On Nov. 21, 2019, more than five years after it was first proposed, the Federal Acquisition Regulatory (FAR) Council finalized an interim rule that required defense contractors to report counterfeit electronic parts in their supply chains. The final rule expands the reporting requirements to all federal contractors providing electronic parts, and items contracting officers designate as “critical” (under a new definition in FAR 46.101), or items that require higher-level quality standards (pursuant to FAR 52.246-11). Examples of those items include items used in air traffic control systems, the power grid, satellites and food safety inspections, where national security or public safety are at risk. The rule, located at FAR 52.246-26, Reporting Nonconforming Items, not only requires impacted contractors to screen the Government-Industry Data Exchange Program database to avoid the use and delivery of counterfeit or suspect counterfeit items, but also to submit a report to the database within 60 days of becoming aware of or suspecting counterfeit parts in their supply chains. The rule took effect on Dec. 21, 2019.
There are several key exceptions to the applicability of the rule. The rule does not apply to contracts or subcontracts for commercial items or to acquisitions valued below the Simplified Acquisition Threshold (currently $250,000). Additionally, the rule does not apply to acquisitions for medical devices currently subject to Food and Drug Administration reporting requirements at 21 CFR 803, items subject to ongoing criminal investigations, nonconforming items (when it can be confirmed that the organization where the defect was generated has not sent the item to more than one customer) or foreign companies with no place of business in the U.S.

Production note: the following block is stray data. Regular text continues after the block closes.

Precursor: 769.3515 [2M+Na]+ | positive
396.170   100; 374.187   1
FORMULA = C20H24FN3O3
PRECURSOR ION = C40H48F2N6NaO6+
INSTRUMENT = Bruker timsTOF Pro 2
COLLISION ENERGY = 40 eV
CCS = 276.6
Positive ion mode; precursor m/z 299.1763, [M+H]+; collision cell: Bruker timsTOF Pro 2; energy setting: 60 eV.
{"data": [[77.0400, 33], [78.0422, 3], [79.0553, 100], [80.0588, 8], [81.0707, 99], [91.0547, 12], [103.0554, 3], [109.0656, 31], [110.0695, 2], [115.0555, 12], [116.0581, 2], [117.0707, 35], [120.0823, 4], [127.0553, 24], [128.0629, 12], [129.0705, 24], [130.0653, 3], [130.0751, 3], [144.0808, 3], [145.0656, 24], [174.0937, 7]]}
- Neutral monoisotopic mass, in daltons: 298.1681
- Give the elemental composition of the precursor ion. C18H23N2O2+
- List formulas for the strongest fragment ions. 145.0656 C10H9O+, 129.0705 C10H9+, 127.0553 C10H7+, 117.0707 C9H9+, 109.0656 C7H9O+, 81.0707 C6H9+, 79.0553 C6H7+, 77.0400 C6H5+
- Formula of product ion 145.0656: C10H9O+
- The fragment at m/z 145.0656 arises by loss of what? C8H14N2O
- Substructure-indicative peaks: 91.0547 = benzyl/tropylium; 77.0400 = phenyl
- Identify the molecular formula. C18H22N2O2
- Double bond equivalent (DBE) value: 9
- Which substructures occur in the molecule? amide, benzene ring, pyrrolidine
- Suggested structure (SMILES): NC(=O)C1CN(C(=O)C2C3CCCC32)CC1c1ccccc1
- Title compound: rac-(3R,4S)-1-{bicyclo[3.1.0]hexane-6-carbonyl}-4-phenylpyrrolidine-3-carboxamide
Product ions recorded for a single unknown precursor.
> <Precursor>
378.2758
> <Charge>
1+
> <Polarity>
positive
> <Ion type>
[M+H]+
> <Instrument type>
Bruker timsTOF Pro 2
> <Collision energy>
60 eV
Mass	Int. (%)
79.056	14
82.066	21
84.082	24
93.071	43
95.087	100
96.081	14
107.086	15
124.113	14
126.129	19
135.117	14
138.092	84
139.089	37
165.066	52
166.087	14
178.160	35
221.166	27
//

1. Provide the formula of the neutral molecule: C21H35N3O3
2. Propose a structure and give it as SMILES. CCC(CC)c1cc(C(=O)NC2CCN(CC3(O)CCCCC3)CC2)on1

Contractors must flow down FAR 52.246-26 in subcontracts for (1) items subject to higher-level quality standards in accordance with the clause at FAR 52.246-11, Higher-Level Contract Quality Requirement; (2) items the contractor determines to be “critical items” for which use of the clause is appropriate; (3) electronic parts or end items, components, parts or materials containing electronic parts, if the subcontract exceeds $250,000 and the prime contract is by or for the Department of Defense; or (4) the acquisition of services, if the services provided by the subcontractor will include furnishing any items that meet the criteria specified in the clause.
Several questions remain in the wake of the final rule publication. For example, it is not clear what nonconformances should be considered “critical” or “major” and therefore require reporting to the database. Further, with respect to the flow down of FAR 52.246-11 to subcontractors and suppliers, it is unclear how contractors should determine what items are “critical items” requiring the flow down of the clause.
On a positive note, since this rule was pending for five years, the FAR Council had ample time to take public comments into account. The final rule expanded the reporting deadline from 30 days to 60 days. It also exempted classes of items in response to the comments to make the rule applicable to only those listed above, in contrast to the proposed rule which included those items.
The rule publication can be found at 84 FR 64680-02.